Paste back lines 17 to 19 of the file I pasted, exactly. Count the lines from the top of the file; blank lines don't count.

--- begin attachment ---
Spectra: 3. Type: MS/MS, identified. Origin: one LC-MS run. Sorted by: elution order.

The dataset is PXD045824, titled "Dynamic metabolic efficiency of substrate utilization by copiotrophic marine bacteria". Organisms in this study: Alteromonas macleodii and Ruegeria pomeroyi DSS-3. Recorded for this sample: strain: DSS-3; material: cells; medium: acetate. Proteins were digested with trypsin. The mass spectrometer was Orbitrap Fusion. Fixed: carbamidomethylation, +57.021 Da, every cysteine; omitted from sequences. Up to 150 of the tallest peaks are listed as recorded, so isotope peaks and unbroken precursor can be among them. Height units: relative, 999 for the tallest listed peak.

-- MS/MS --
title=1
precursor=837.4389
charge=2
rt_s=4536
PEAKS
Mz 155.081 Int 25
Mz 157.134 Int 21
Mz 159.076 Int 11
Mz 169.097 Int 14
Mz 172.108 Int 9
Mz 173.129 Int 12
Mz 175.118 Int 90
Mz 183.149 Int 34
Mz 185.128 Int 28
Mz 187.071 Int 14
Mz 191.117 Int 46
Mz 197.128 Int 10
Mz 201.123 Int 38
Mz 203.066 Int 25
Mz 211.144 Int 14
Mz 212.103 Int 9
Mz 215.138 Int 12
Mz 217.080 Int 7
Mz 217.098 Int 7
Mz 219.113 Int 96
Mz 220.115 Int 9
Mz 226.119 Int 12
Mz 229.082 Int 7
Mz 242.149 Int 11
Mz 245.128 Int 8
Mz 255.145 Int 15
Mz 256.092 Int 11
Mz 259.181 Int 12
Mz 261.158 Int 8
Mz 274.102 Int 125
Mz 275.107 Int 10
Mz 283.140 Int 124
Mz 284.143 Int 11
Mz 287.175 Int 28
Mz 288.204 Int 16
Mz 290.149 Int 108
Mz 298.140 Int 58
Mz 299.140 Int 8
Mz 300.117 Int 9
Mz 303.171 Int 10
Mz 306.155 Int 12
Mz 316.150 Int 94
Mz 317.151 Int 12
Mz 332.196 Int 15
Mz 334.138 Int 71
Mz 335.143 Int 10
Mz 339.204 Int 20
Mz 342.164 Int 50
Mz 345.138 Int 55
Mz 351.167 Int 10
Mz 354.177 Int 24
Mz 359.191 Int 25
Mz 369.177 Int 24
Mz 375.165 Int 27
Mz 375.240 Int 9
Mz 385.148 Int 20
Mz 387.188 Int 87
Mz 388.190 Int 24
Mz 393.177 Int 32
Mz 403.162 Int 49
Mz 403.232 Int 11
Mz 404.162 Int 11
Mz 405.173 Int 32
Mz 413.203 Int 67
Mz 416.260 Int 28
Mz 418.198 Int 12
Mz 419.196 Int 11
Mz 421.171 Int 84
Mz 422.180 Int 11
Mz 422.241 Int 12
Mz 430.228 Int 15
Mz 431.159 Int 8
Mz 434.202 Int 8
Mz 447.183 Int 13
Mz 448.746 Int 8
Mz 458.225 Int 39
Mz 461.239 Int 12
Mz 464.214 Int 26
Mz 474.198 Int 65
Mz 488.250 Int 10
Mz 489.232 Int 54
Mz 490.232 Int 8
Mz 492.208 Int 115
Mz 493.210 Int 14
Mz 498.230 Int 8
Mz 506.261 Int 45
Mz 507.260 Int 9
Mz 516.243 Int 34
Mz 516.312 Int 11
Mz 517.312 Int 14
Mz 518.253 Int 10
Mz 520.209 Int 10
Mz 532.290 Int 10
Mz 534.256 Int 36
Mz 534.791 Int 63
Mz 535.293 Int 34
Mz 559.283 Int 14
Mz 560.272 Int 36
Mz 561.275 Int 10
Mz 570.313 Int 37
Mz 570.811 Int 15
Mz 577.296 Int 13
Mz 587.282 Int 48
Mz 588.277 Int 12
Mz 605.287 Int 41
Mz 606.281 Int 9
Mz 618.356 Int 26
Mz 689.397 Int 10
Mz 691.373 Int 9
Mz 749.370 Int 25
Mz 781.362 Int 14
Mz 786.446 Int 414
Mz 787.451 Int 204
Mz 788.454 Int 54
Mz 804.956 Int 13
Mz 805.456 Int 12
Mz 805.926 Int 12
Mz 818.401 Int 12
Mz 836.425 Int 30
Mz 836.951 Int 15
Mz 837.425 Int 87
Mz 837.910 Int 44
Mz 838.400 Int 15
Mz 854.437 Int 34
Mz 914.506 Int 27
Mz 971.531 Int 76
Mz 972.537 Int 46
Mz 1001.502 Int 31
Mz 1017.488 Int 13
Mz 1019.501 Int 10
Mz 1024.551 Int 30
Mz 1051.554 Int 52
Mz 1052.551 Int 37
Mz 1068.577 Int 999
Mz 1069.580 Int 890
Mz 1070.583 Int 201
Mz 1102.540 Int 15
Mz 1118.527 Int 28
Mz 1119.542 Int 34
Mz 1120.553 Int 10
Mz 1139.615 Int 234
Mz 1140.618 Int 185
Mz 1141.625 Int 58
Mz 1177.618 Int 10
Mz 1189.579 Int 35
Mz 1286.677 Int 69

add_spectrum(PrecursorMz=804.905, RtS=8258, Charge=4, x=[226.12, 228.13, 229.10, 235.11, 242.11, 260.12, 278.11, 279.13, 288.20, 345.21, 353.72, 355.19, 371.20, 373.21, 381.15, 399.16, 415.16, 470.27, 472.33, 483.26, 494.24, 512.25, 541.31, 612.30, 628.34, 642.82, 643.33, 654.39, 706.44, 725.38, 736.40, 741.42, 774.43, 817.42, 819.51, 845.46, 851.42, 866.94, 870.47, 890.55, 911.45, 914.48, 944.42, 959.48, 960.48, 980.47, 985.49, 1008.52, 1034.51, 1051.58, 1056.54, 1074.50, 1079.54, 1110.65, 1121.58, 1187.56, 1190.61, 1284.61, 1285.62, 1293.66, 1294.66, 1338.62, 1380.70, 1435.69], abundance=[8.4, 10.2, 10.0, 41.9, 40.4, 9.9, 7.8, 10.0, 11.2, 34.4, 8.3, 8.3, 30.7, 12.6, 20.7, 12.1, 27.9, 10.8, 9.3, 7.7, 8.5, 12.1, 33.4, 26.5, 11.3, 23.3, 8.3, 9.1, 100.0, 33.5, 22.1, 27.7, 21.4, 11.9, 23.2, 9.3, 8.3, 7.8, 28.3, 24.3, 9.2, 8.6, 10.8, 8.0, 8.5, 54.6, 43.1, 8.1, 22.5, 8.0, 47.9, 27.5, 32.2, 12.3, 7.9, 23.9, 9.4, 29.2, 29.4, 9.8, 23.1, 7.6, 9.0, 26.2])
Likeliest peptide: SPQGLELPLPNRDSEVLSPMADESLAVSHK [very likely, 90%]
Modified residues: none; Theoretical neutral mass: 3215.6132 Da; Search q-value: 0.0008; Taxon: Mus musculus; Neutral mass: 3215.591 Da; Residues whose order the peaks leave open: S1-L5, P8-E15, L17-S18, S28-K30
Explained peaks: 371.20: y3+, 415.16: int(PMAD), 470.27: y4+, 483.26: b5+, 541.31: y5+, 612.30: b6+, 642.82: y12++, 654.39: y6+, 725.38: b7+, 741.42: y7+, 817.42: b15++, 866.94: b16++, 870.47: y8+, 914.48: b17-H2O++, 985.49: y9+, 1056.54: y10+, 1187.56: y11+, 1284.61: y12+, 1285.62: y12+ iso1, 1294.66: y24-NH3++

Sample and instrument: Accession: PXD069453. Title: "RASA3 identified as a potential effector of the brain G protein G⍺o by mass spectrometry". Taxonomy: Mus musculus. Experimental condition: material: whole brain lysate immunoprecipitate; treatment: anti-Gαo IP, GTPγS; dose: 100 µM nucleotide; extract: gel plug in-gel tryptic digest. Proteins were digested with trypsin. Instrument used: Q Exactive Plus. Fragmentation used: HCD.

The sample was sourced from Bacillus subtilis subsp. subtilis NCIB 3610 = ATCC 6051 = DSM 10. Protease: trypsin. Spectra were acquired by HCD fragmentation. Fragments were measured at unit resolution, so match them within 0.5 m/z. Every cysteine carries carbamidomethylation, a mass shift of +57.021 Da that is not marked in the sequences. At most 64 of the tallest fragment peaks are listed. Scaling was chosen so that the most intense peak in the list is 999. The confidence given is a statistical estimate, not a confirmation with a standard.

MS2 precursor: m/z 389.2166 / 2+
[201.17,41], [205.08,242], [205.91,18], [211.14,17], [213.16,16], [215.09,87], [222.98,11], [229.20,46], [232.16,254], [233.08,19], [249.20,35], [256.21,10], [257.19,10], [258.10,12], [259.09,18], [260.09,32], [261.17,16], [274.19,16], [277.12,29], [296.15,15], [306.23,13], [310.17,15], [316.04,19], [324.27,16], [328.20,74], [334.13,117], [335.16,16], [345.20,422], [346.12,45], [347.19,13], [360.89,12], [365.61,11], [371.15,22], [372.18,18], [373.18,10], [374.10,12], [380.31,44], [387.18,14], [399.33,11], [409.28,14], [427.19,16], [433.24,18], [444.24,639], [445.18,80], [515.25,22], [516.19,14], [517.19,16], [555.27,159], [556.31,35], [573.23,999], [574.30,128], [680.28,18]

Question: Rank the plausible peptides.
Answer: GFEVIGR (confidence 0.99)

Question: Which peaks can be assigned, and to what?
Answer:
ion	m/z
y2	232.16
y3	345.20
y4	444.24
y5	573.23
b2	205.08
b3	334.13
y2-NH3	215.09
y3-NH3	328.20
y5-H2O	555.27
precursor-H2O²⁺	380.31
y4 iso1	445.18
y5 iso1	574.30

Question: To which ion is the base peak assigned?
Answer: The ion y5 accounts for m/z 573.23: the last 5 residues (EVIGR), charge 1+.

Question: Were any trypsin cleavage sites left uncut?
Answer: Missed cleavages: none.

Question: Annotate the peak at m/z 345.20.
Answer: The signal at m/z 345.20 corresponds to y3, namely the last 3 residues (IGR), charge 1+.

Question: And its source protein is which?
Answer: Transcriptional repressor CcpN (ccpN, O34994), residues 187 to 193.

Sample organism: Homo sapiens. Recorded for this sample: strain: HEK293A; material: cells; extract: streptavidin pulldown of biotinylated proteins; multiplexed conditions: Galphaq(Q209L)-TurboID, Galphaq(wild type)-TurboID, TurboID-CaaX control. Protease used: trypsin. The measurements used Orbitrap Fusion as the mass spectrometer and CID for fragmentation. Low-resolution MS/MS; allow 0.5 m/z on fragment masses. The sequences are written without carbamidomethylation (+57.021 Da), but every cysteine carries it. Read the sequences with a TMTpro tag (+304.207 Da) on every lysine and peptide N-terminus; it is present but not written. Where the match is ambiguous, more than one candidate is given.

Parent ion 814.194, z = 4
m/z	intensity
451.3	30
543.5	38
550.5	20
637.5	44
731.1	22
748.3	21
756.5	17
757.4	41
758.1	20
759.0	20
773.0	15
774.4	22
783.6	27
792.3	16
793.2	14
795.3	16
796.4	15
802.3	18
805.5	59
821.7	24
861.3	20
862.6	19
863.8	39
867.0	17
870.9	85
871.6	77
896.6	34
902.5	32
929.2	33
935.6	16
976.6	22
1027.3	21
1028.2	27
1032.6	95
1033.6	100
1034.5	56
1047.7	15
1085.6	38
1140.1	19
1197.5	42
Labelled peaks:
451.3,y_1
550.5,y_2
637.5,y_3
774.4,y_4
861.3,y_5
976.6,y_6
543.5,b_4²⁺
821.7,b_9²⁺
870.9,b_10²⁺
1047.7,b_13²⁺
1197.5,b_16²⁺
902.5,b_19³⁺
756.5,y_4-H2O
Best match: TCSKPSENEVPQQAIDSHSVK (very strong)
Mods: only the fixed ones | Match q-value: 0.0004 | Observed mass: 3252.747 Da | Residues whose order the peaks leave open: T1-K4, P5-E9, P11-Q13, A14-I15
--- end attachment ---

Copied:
Mz 185.128 Int 28
Mz 187.071 Int 14
Mz 191.117 Int 46